Bicycles are fun for everyone,
Whoever you are !
Not only is it a wonderful way to get around, it provides you with your daily dosage of exertion and activity as well. So while Bicycles have principally been a means of transport for a long time now, that is no longer the case.
Bikes keep you fit. Bicycles can add adventure to your day. Bicycles also keep the surroundings cleaner. And for the more self righteous ones – bikes make you feel like you are doing the world a favour!
What to consider:
So you’ve decided to buy a bicycle, now the first thing you’ve got ask yourself is:
* Who’s going to be using it?
* What it will be used for?
* How much are you willing to spend on it?
and Most Important…
* Your Reason for buying a Bicycle
Among many bicycle lovers, while most choose to bicycle casually, either to school, university or even work; some more adventurous ones have also been a part of stunt biking groups, professional cycling clubs or mountain biking associations.
Cycling is a great hobby and with so many options to choose from, you can decide how best you associate with this great invention! However, before you jump to any of that, you do need a bicycle. Here are a few tips to keep in mind when purchasing a bike either for your kids or for yourself.
Purchasing a bicycle for your toddler
So you’ve decided to initiate your toddler to the wonderful world of cycling; now the right time to get your toddler a two wheel bike is when they have reached age 3. By this age, kids have properly developed motor skills as well as a sense of balance and self sufficiency.
Buying a bike for your child requires some research. Just knowing the brand and the colour preference is not enough. The bike needs to be comfortable enough for the child to ride, especially if the child is starting out learning to ride a bike.
Bicycle sizes are classified via the size of the wheel. There are recommended wheel sizes for all age groups.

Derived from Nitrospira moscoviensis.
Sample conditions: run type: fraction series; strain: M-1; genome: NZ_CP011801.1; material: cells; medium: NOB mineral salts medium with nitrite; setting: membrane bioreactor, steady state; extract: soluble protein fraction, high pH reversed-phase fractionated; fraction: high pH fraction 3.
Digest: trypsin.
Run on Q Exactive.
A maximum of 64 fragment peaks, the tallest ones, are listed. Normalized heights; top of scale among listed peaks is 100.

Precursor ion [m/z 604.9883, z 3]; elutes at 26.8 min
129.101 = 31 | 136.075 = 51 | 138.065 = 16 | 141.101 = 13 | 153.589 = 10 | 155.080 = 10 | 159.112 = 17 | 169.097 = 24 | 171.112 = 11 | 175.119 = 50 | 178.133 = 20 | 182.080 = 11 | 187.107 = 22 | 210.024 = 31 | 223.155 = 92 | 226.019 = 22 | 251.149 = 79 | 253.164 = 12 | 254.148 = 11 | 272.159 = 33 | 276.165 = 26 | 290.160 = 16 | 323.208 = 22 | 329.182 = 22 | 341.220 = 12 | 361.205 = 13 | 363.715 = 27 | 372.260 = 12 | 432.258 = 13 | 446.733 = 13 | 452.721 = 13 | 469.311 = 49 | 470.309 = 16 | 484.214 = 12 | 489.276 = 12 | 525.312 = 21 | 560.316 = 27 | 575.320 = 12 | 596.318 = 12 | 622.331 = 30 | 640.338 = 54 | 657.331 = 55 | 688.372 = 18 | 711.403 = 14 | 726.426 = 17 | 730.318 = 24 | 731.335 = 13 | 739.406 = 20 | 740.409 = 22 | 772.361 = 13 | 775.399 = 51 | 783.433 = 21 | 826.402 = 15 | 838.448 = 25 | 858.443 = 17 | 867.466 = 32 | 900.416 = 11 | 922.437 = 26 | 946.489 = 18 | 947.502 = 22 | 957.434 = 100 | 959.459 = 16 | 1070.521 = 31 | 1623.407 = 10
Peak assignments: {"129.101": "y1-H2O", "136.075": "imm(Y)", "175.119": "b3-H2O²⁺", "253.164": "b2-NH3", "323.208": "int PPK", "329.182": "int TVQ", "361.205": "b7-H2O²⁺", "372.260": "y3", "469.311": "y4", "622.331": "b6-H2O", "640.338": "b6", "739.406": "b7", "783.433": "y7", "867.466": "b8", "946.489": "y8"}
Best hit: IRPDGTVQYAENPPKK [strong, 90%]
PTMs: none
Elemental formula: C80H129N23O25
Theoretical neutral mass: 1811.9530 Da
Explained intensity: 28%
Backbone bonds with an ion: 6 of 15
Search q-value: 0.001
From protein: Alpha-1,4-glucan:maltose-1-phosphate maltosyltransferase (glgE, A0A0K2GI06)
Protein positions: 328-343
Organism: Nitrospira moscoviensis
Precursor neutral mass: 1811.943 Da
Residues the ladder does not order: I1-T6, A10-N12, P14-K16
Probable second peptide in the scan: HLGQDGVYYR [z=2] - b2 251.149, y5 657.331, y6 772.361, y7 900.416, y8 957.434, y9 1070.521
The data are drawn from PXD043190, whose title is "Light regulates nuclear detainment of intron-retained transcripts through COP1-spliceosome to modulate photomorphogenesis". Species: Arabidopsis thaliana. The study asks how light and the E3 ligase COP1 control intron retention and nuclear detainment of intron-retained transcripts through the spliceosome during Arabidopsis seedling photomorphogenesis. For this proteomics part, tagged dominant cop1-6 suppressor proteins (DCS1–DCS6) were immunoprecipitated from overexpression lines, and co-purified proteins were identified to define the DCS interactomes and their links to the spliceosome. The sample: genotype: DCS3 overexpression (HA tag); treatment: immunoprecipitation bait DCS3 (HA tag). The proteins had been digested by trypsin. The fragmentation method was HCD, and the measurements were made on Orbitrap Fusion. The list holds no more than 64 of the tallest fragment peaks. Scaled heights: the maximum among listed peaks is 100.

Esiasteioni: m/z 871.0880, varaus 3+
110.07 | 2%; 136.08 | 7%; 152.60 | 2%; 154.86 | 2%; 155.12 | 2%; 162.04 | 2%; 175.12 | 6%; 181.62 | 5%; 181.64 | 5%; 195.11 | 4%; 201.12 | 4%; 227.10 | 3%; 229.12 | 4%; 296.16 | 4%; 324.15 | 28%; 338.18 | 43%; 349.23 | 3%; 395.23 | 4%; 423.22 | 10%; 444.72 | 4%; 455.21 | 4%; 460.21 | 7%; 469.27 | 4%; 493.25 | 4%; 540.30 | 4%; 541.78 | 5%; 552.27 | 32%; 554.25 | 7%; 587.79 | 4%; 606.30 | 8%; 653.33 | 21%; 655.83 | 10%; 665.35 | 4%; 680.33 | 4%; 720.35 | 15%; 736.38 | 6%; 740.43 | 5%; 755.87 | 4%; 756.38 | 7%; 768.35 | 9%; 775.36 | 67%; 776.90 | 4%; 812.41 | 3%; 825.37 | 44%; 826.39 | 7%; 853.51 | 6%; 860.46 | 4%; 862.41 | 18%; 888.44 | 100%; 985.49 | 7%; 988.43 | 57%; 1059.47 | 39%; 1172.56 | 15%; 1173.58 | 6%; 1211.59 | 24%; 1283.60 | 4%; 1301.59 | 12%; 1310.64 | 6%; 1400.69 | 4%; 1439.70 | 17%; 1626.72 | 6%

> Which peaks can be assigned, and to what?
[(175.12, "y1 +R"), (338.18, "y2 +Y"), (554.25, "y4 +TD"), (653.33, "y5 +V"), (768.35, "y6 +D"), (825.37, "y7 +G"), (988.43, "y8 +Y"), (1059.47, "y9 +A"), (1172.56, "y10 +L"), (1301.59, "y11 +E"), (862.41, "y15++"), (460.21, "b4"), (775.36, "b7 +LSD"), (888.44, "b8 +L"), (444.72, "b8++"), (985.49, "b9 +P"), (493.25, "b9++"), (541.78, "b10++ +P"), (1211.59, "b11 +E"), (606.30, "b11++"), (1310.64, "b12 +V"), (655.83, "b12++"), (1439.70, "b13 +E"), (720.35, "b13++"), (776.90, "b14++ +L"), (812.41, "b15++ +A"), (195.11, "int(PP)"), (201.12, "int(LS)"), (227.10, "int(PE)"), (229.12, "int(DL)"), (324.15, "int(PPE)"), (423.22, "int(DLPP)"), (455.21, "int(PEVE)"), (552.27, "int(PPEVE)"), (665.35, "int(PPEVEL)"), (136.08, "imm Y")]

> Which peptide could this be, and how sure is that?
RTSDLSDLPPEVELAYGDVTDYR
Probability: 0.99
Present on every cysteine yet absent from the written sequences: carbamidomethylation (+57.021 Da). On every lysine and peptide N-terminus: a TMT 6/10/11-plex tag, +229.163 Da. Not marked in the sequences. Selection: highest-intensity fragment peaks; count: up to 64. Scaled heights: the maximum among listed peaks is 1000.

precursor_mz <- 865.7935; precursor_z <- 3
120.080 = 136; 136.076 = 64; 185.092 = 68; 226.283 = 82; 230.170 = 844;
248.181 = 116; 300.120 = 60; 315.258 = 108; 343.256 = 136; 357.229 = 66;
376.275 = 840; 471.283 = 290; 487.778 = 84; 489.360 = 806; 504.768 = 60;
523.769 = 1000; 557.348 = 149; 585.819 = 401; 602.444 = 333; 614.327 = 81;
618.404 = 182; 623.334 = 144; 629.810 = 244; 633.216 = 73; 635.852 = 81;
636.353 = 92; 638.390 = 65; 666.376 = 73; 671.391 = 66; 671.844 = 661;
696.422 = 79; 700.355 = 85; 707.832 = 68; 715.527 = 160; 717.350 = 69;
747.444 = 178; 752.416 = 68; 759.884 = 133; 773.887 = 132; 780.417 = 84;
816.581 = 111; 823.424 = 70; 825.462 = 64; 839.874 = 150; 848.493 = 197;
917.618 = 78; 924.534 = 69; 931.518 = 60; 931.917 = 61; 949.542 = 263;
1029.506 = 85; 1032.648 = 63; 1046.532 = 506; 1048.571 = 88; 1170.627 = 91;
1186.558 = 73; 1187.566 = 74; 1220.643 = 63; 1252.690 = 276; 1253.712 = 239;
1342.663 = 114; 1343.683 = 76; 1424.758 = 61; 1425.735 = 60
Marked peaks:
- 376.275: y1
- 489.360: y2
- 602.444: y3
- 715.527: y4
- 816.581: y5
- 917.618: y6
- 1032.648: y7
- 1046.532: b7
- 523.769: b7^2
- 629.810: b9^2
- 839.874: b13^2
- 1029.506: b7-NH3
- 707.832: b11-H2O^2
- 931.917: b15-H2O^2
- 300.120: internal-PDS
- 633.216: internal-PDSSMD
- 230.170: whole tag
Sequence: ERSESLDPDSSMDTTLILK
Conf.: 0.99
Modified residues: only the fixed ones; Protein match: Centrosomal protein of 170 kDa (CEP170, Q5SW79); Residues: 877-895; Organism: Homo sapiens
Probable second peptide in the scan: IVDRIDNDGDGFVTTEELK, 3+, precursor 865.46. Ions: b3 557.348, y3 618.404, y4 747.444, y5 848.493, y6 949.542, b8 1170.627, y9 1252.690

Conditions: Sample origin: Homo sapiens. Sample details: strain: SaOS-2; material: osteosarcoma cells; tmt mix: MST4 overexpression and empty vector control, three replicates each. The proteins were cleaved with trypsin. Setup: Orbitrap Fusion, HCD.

When purchasing a bike for your child, pick the bike with the correct wheel size of 12 or 14 inches. Take your child with you for bike shopping. Make sure her legs reach the floor. When riding a bike, this will give the child more self confidence.
Also make sure you purchase a pair of detachable side wheels for training her so she can learn to balance. Another important thing to keep in mind is to purchase a bike that is light in weight. Since you toddler is learning to ride, chances are she might fall a few times. And a heavy bike will worsen the experience.
So while it is a bit more expensive, it is worth the investment. And while you are at it, don’t forget to purchase a cycling helmet!
Bicylce for kids in their pre-teens and teens
By the time your kids are in pre-teens or in their teens, they will have mastered the art of riding a bike and would have long outgrown the toddler bike.
Now is the time for something different!
Since they are a bit grown up, they will want more say in the purchase decision.
It is best to get to know what it is they are looking for. Now, remember, kids might want the world, but you are working with a budget.
So make sure your child is aware of it before hand so he can do his bit of research as well within that budget.